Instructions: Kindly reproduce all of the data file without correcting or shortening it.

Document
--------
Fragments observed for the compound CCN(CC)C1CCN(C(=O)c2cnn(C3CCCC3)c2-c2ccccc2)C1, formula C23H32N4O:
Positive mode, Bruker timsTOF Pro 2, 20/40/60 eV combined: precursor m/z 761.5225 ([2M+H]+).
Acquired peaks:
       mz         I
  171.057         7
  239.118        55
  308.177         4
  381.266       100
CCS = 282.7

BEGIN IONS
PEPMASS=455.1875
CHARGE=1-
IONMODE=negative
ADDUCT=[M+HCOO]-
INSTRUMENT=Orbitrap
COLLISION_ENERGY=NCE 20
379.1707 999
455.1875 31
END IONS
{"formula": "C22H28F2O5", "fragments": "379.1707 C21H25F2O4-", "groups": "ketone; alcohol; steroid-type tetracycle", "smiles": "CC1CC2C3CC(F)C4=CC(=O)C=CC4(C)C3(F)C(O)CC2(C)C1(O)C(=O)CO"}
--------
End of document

Fragments observed for the compound CCN(CC)C1CCN(C(=O)c2cnn(C3CCCC3)c2-c2ccccc2)C1, formula C23H32N4O:
Positive mode, Bruker timsTOF Pro 2, 20/40/60 eV combined: precursor m/z 761.5225 ([2M+H]+).
Acquired peaks:
       mz         I
  171.057         7
  239.118        55
  308.177         4
  381.266       100
CCS = 282.7

BEGIN IONS
PEPMASS=455.1875
CHARGE=1-
IONMODE=negative
ADDUCT=[M+HCOO]-
INSTRUMENT=Orbitrap
COLLISION_ENERGY=NCE 20
379.1707 999
455.1875 31
END IONS
{"formula": "C22H28F2O5", "fragments": "379.1707 C21H25F2O4-", "groups": "ketone; alcohol; steroid-type tetracycle", "smiles": "CC1CC2C3CC(F)C4=CC(=O)C=CC4(C)C3(F)C(O)CC2(C)C1(O)C(=O)CO"}